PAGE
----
However, don’t forget the positives. You’re making more money than ever. You have fabulous benefits. Can you identify other perks, such as learning new skills, that will benefit you in the future? With each pro on your tally sheet, ask yourself, “Can I find this in another job?” If the answer is “yes,” keep applying for jobs matching your wants and needs. Being patient in your job search could pay off if you identify enough positives.
Meanwhile, I suggest trying to improve things now. Maybe your manager isn’t aware of how she’s coming across. She might be dealing with anxiety or insecurity. Schedule a meeting and share that all the micromanaging makes you uneasy. Express your sincere desire to resolve the situation so that each of you can be more comfortable. That approach isn’t easy, but your manager will never know she’s making your job harder unless you speak up. Even if your boss is unresponsive, you’ll know what to look for in your next job search.
You’re right to seek a supportive work team. I applaud your efforts to connect with the clinic clique. If you still want to pursue a personal relationship with your co-workers, try again. If you’re unsuccessful, understand that you’ll have only superficial interactions with them, and that’s OK. Making peace with those relationships can improve your life in the long run, or at least until you find a better job.
Q: A practicing veterinarian for nearly five years, I don’t know if I can endure one more year. I fell in love with vet med in college and expected to enjoy a long and enjoyable career. Instead, it’s a lot of complaining clients, patient care compromises, endlessly begging my staff for help (or to show up), and dealing with a management interested only in making money. I feel like I’ve worked a week at the end of each shift. I thought I wouldn’t feel so exhausted if I did what I loved. What am I doing wrong?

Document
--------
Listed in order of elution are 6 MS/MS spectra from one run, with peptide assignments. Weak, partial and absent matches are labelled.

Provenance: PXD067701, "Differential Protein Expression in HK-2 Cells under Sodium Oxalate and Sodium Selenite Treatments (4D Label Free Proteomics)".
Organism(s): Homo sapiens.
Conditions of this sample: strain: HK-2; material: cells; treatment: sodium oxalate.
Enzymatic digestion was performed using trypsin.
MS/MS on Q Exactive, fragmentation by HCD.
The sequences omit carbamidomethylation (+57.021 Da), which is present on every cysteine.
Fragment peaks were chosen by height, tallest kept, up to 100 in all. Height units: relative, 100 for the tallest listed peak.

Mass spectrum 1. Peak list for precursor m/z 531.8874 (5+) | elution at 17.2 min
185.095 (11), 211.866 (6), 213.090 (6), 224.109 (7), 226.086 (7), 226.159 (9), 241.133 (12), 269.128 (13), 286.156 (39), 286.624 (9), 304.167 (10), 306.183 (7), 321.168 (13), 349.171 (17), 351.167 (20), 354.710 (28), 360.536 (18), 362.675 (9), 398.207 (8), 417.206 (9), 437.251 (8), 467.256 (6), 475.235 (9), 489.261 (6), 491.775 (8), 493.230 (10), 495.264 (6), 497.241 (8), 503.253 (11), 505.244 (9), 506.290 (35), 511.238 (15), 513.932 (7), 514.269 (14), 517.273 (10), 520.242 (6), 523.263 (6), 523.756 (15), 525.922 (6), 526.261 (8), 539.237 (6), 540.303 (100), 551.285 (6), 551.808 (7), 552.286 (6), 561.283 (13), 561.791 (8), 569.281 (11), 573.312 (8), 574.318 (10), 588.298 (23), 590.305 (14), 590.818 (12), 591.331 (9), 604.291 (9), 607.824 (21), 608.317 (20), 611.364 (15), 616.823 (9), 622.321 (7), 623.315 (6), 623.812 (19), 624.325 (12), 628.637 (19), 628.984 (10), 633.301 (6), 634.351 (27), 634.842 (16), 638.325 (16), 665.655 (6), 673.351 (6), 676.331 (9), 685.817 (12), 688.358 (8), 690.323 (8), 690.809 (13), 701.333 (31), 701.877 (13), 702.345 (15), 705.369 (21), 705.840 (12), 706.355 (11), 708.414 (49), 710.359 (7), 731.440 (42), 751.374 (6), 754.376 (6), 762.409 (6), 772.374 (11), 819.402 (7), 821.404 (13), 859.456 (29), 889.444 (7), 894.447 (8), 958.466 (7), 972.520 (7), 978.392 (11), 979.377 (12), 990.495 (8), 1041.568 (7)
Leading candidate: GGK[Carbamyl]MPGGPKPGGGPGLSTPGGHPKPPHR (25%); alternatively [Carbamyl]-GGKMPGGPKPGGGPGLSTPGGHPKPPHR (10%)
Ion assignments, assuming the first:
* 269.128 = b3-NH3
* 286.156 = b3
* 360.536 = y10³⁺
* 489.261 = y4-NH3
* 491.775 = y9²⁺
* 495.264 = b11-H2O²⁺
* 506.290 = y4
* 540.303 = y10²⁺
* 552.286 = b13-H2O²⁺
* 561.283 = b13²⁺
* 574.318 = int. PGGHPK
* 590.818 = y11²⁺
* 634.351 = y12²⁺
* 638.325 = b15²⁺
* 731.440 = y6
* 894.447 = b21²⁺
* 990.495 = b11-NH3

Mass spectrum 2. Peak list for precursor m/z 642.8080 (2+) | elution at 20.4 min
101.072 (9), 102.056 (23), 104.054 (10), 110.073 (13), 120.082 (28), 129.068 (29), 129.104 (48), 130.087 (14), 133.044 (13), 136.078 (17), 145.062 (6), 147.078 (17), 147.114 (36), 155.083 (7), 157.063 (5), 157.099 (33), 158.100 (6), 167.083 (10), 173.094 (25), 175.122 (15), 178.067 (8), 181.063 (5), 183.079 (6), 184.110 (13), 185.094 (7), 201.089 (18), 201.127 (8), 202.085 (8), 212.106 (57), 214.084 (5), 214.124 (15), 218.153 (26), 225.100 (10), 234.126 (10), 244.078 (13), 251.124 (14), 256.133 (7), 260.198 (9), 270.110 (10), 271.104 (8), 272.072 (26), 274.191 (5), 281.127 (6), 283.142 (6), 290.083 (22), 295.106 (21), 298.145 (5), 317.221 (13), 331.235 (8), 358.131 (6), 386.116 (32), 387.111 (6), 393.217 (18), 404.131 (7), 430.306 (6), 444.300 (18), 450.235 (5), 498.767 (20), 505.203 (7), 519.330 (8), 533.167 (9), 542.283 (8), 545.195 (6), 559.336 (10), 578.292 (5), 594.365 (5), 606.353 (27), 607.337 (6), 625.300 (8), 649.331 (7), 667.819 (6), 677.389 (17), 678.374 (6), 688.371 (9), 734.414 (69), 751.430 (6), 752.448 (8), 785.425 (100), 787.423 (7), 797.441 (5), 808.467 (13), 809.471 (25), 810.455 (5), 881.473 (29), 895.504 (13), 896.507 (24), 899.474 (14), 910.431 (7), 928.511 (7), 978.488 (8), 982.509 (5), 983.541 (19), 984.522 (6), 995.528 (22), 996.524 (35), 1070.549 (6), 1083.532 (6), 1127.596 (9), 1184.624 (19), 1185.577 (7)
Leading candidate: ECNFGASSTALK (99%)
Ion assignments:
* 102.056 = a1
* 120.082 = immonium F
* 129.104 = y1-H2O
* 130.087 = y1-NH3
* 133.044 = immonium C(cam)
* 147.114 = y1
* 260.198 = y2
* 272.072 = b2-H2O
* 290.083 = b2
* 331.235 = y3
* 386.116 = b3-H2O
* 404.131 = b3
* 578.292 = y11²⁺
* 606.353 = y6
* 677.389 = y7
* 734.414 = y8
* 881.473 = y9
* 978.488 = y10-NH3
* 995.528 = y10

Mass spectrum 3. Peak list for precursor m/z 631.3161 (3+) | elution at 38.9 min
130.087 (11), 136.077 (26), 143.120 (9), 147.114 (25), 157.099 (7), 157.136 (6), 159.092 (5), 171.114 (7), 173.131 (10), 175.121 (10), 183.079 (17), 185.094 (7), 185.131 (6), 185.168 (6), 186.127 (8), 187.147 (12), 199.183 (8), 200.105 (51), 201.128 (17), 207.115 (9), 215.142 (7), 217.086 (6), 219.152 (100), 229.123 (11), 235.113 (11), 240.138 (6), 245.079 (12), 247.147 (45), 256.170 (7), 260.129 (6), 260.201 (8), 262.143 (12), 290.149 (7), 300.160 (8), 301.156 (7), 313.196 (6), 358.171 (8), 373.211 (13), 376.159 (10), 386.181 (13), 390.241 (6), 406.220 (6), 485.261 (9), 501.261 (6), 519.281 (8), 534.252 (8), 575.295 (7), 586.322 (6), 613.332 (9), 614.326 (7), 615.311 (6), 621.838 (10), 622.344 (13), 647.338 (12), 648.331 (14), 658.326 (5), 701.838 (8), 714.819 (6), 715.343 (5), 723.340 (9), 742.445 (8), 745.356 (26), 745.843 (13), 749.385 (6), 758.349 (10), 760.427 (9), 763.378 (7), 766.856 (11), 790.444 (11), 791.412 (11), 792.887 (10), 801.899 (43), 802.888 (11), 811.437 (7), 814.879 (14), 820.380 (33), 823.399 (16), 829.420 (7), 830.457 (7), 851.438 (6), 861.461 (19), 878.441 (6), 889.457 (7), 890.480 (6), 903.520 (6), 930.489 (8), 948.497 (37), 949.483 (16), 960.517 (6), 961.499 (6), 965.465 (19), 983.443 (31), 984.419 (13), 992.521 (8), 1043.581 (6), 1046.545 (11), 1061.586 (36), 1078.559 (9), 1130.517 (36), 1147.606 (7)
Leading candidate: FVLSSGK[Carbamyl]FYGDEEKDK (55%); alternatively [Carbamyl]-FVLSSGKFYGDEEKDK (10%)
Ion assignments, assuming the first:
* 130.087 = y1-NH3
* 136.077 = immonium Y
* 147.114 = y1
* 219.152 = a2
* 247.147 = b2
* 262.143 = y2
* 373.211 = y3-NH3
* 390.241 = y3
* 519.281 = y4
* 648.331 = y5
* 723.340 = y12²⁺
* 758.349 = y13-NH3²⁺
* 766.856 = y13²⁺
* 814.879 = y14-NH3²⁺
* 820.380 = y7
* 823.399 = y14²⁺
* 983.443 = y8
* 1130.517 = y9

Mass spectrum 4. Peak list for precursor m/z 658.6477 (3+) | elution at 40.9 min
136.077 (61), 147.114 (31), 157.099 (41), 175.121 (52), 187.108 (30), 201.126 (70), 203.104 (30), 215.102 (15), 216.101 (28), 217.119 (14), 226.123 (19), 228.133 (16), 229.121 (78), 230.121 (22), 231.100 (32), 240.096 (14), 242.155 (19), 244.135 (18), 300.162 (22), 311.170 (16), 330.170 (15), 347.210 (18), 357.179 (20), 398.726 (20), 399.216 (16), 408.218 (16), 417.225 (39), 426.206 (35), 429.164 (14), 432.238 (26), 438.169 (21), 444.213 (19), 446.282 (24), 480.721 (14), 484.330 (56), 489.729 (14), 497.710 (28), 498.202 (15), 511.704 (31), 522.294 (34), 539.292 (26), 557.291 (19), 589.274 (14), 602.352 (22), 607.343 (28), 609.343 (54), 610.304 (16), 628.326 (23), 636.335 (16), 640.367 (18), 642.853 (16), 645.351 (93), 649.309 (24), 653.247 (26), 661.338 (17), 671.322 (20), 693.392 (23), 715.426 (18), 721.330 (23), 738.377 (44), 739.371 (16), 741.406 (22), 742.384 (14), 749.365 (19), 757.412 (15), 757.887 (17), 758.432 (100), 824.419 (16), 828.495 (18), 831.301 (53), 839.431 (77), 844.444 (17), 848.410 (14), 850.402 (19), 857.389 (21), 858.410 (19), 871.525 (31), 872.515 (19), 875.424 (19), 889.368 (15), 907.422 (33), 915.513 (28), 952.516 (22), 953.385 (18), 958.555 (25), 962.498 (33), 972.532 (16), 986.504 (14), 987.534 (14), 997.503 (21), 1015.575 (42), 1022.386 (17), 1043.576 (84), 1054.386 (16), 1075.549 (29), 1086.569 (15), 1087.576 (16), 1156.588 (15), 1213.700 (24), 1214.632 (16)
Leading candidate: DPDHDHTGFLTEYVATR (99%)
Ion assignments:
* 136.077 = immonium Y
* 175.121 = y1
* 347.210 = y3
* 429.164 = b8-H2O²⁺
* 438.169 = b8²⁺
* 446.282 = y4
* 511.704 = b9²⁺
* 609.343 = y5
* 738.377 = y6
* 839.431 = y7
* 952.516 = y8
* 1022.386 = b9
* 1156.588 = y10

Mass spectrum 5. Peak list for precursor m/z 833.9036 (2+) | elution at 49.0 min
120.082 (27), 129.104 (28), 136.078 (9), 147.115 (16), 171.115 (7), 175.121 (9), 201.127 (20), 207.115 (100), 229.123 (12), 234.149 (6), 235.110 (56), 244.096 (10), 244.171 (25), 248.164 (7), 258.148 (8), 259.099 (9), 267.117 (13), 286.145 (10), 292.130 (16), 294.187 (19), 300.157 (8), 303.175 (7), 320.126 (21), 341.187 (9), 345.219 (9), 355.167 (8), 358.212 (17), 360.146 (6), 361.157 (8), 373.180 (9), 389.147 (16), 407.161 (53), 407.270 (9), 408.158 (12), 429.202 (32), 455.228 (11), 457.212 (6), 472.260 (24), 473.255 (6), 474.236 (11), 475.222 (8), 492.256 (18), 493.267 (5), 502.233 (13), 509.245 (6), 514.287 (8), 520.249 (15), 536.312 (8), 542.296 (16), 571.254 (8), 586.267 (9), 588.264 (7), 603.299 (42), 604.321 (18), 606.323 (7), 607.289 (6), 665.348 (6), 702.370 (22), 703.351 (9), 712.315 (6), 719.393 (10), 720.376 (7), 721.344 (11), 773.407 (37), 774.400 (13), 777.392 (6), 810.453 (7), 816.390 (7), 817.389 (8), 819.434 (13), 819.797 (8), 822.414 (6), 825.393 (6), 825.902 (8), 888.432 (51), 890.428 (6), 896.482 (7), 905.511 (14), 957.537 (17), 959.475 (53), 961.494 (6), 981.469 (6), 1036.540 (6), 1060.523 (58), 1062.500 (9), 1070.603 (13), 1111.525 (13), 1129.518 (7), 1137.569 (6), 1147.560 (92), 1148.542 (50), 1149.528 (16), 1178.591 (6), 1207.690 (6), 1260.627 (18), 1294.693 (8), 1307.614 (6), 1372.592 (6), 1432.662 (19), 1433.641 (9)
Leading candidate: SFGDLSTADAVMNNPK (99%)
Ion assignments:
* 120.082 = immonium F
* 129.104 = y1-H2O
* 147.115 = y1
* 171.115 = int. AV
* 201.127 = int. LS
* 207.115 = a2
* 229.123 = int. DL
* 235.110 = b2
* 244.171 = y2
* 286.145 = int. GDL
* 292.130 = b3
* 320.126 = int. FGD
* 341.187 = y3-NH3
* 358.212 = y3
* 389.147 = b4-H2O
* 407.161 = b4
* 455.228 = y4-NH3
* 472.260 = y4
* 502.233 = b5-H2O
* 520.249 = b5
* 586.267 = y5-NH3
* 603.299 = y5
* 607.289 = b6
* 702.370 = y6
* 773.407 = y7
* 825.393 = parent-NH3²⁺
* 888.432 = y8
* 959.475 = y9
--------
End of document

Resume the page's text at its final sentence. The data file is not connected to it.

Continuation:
A: One of the worst bits of advice I hear is, “Do what you love and you’ll never work a day in your life.” I’ve spent the last 30 years doing what I love. It’s hard work. Being a veterinarian is incredibly challenging and requires a commitment and dedication few other jobs demand. Loving what you do enables you to do the work necessary to succeed.
None of that, however, excuses poor management, harmful clients and unreliable co-workers. It’s a matter of managing your expectations and understanding the profession’s needs. I worry that veterinarians not exposed to the harsher side of veterinary medicine before they don the white coat have unrealistic expectations. Unfortunately, bad clients, money haggling, staff headaches and misguided management are part of our reality. I don’t love those parts of my job, but I still love my job.
I suggest writing down the positives and negatives of your current job. Work on the issues you control, and collaborate with those in charge of the others. Focus on your physical and mental health. Establish and communicate boundaries. Restorative sleep, diet, exercise, creative pursuits and a support network are essential for long-term success. Lagging in any of those necessities can impact your work performance and enjoyment.
I’ve tried to live by the 80-20 rule most times. In this case, I expect about 80% of my professional duties to be fulfilling and enjoyable. As for the remaining 20%, we’ll call them less than ideal, though they still provide growth opportunities. By anticipating (and preparing for) the tough times, I can remain present and bask in the good.
Hang in there. It gets better if you work on it. Doing what you love fuels your ability to do the hard work. See you in 25 years!